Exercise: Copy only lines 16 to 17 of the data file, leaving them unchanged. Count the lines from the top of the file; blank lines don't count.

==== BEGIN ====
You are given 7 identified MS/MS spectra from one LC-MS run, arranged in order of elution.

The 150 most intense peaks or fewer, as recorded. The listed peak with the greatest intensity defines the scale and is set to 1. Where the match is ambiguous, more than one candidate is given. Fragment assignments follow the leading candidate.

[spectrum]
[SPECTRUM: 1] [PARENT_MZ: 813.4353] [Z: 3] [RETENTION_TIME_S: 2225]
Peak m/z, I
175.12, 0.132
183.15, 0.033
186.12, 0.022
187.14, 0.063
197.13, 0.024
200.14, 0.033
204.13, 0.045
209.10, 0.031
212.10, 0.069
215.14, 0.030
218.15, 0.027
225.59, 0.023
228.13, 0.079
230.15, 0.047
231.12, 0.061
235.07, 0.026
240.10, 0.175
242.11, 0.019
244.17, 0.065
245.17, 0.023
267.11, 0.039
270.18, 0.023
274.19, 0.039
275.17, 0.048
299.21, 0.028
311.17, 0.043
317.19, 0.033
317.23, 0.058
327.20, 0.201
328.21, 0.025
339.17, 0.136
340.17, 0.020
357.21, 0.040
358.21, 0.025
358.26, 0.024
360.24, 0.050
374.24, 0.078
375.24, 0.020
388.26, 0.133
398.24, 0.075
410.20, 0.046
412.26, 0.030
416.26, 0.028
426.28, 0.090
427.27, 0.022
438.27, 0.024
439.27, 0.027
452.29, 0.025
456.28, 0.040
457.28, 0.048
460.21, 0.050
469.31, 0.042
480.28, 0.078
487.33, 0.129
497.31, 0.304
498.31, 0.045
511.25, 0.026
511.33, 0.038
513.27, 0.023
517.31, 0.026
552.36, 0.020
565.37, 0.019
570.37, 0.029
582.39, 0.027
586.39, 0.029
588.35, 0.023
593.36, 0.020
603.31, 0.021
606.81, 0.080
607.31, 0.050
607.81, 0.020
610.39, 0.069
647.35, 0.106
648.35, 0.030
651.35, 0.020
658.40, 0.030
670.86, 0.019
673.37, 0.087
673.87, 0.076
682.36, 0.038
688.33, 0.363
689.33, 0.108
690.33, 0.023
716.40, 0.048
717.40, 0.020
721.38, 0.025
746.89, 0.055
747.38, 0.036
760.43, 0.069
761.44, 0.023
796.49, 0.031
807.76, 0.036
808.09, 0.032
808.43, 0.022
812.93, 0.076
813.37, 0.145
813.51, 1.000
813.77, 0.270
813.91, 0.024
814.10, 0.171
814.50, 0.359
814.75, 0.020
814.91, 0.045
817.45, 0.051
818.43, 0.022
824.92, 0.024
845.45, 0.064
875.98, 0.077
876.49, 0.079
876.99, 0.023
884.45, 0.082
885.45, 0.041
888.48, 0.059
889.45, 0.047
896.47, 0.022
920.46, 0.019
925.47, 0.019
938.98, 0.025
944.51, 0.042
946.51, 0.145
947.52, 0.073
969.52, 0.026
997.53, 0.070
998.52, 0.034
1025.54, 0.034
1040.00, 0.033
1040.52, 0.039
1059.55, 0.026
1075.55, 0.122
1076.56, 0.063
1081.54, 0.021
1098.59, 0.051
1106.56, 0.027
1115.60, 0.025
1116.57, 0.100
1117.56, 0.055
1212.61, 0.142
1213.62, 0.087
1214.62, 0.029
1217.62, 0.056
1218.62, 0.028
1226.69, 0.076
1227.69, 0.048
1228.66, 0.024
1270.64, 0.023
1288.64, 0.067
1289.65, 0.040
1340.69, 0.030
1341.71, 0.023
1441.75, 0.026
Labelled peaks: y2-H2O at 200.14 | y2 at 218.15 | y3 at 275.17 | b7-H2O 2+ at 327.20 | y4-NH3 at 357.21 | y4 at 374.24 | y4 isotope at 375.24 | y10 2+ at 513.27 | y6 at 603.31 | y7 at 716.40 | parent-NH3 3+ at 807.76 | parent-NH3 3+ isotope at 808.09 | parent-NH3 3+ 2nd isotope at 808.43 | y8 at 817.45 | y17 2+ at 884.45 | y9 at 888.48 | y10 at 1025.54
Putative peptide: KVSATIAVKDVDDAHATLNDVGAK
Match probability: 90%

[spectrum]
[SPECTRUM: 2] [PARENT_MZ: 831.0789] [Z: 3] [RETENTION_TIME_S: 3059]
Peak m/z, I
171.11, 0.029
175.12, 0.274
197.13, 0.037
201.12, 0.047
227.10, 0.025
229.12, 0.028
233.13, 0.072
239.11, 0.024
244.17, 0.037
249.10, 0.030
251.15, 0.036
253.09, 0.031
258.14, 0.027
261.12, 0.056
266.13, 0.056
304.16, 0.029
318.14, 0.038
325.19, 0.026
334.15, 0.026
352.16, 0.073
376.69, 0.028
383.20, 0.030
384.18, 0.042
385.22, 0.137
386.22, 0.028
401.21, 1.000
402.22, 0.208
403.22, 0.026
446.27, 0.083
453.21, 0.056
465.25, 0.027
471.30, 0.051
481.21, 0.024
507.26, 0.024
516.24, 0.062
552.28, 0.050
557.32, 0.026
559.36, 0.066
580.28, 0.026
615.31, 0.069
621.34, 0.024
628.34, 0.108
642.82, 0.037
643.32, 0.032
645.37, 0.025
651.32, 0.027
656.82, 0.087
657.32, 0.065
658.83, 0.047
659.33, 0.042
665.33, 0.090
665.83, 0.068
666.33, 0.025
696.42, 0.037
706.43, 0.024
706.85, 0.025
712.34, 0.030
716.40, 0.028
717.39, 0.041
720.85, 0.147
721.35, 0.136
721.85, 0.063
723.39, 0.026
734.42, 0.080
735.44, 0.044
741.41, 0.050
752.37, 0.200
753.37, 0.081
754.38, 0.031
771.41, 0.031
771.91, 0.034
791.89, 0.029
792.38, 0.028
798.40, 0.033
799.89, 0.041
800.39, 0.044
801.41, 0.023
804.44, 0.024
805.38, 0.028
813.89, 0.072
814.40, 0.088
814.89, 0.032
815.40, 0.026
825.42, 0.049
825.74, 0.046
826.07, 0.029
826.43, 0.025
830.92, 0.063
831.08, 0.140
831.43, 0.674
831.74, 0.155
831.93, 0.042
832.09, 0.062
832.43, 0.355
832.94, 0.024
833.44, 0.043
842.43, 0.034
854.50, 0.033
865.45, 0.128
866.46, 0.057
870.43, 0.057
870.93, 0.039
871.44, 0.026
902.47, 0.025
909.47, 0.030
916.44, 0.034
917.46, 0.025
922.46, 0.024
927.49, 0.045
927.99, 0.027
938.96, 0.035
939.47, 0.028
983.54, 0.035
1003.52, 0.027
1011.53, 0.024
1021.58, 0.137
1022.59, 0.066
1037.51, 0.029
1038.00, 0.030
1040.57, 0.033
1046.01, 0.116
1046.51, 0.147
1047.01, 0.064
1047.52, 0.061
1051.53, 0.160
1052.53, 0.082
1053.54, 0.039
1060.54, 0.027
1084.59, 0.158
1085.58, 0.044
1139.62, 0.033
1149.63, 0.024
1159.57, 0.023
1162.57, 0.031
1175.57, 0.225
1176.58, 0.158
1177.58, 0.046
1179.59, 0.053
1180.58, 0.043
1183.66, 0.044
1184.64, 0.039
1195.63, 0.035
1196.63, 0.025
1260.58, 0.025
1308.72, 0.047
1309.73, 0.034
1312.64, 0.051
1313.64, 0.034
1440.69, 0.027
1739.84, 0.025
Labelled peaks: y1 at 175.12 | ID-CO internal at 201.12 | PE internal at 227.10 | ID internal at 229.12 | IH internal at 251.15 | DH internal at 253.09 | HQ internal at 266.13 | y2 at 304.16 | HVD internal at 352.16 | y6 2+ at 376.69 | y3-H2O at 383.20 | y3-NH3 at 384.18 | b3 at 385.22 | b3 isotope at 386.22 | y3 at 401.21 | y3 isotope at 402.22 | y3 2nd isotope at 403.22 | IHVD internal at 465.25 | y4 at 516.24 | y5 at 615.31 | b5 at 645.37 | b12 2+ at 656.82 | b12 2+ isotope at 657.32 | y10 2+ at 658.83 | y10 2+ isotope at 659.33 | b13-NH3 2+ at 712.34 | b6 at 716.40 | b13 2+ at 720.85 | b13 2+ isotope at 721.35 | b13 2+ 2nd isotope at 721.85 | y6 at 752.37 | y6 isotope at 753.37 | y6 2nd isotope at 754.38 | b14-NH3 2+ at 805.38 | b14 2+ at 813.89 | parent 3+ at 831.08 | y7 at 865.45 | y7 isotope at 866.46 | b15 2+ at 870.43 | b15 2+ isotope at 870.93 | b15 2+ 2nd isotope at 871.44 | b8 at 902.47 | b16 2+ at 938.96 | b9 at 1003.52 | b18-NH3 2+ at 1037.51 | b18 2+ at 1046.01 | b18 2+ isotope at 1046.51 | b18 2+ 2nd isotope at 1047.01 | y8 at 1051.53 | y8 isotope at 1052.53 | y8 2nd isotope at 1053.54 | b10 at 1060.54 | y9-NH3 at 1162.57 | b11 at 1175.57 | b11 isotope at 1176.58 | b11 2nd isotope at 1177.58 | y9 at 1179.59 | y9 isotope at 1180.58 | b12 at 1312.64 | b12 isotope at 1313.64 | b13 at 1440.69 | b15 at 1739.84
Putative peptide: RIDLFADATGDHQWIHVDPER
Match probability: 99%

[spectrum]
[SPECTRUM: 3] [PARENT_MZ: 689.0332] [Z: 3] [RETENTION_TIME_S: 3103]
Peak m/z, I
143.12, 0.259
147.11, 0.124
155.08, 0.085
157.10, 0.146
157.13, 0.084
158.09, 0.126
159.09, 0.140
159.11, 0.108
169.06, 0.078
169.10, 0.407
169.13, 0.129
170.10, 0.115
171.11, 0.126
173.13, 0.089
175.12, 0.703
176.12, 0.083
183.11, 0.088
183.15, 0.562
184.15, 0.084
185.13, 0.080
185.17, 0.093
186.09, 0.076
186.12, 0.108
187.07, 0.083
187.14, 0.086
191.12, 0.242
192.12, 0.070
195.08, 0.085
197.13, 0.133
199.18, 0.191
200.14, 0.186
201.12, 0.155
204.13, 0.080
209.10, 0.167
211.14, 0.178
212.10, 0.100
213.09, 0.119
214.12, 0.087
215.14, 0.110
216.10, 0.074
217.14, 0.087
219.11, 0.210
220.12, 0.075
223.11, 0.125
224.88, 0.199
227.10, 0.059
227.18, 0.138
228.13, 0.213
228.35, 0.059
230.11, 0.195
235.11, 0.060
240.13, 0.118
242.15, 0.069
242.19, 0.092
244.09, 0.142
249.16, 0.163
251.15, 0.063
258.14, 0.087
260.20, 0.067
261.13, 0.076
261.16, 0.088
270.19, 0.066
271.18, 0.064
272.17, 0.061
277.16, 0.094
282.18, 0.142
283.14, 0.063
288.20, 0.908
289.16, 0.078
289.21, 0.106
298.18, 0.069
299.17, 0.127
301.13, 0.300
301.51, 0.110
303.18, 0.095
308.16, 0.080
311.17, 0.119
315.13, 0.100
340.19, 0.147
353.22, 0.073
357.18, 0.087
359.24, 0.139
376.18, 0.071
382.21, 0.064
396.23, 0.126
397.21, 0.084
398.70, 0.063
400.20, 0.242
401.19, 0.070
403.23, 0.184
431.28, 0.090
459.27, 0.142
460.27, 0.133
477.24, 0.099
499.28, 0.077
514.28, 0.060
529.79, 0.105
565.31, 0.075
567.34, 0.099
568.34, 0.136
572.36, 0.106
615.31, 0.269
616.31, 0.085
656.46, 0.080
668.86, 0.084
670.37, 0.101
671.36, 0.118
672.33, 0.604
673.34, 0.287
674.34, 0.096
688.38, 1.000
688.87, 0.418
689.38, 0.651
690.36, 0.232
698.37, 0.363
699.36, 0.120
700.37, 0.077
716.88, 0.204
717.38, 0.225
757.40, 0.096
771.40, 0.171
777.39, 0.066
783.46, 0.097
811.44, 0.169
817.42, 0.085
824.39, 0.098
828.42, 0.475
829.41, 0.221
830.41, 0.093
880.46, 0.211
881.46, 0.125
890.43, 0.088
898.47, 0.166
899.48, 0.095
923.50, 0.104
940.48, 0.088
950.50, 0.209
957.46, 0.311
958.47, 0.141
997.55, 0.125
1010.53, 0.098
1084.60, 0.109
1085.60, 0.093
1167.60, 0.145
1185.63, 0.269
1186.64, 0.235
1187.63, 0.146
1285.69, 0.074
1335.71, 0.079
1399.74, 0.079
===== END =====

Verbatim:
218.15, 0.027
225.59, 0.023